As I Was Saying

52% of Online Video Is Seen on Mobile Devices

Ooyala study calls mobile viewing 'the new normal'; is it TVE driven? 12/06/2016 2:45 PM

Mobile viewing now represents 52% of online video views, and consumers are watching more mid- to long-form content on any device, regardless of screen size, according to Ooyala's Third Quarter 2016 Global Video Index, published on Tuesday.

 

This marks the second consecutive quarter in which more than half of all online viewing was done on mobile devices, according to the video/telecom research/services firm. 

 

Ooyala's new study adds online viewership perspective to other tracking research, such as Cisco's Visual Networking Index, which gauges infrastructure/technology deployment. 


“Mobile can’t be ignored," said Ooyala Principal Analyst Jim O’Neill. He cited Netflix' recent offer for offline viewing as an indicator of "just how mobile we've become and how crucial mobile devices are for all content providers."

 

Connected TV, active consumption

 

Findings suggest that TV Everywhere availability may be partially responsible for the increasing mobile access, although Ooyala's report does not specifically identify that relationship. It does conclude that, "Connected TV users consume the most, watching mid- to long-form content 97% of the time, a 73% increase since 2015."

 
One of the most significant findings of Ooyala's study is the wide adoption of "long-form" (movies, documentaries and other programs that run one or two hours or longer) and "mid-form" content (usually 15 or 20 minutes).

 
"Consumers are increasingly more comfortable watching longer content, even if on smaller screens," according to Ooyala's analysis, offering evidence that defies many older media executives' opinion about viewing on small screens. Ooyala found that smartphone users now spend 48% of their viewing time on mid- to long-form content, up more than 23% from last year; viewers on computers spend 57%, which is a 43% year-over-year increase.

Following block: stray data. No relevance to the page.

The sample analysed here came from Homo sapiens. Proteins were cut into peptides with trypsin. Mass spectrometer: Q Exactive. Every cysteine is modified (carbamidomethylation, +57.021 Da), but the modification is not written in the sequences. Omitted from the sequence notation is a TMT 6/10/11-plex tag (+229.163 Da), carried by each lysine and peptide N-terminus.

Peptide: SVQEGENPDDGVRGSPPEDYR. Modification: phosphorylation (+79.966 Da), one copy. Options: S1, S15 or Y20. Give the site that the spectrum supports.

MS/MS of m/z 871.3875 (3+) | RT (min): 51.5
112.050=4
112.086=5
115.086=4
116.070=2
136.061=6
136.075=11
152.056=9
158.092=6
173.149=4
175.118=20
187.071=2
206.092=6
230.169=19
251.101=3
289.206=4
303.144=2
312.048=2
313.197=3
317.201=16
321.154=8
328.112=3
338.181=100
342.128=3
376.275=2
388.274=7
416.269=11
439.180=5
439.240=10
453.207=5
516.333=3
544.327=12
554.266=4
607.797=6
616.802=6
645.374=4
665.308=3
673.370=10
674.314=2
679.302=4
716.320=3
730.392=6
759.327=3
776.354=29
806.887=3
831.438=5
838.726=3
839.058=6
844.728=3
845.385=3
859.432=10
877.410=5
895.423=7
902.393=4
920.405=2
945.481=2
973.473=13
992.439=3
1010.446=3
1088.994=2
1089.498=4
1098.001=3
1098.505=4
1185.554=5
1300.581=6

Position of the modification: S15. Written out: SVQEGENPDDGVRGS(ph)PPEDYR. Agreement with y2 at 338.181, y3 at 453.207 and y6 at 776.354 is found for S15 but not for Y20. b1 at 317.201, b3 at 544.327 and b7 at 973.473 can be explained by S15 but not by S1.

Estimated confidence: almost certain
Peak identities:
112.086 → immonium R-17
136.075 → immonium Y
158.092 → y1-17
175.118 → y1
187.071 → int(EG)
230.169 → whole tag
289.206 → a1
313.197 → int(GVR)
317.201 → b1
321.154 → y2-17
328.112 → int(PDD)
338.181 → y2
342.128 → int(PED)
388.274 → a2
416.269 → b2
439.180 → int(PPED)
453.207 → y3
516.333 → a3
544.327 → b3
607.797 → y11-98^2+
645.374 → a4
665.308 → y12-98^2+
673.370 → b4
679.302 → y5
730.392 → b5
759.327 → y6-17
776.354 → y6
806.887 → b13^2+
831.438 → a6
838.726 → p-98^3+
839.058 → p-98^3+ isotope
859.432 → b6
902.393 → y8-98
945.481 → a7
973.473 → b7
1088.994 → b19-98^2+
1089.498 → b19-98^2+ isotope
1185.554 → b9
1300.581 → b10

In its analysis of advertisement viewing, the Ooyala report found that mobile devices delivered 44% of all broadcaster pre-roll ad impressions, the same level as ad impressions via desktop and laptop computers. Tablets delivered nearly 38% of mid-roll ad impressions for broadcasters in Q3, more than three times the number of ad impressions on smartphones (11.2%).


Since Q3 2013, mobile video views have increased more than 233%, outpacing the growing penetration rate of mobile devices globally as viewers spend more time watching video on the small screens, Ooyala said. 

 

'Thrones' still tops most-pirated list

 

The report includes additional data from digital platform security provider Irdeto on how companies can combat piracy of 4K and live-sports content. According to Irdeto, the "top five pirated TV shows in Q3 were Game of Thrones [note: that's no surprise], which accounted for 13.9% of total infringements, The Flash (on The CW), Suits (on USA Network), Arrow (The CW) and Vikings (on History Channel), all of which had 4.2% to 4.7% infringement rates.


Ooyala's report also dives deeply into European sports viewing on mobile platforms. Among its findings: that viewing increases significantly after a home team victory. 

 

"After a win against an historic rival, video plays jump more than 230% following the game," according to the analysis of viewing for a specific team. Ooyala cites this finding as "a tremendous opportunity ... to maximize fan engagement and revenue as fans flock to video for game highlights and player interviews."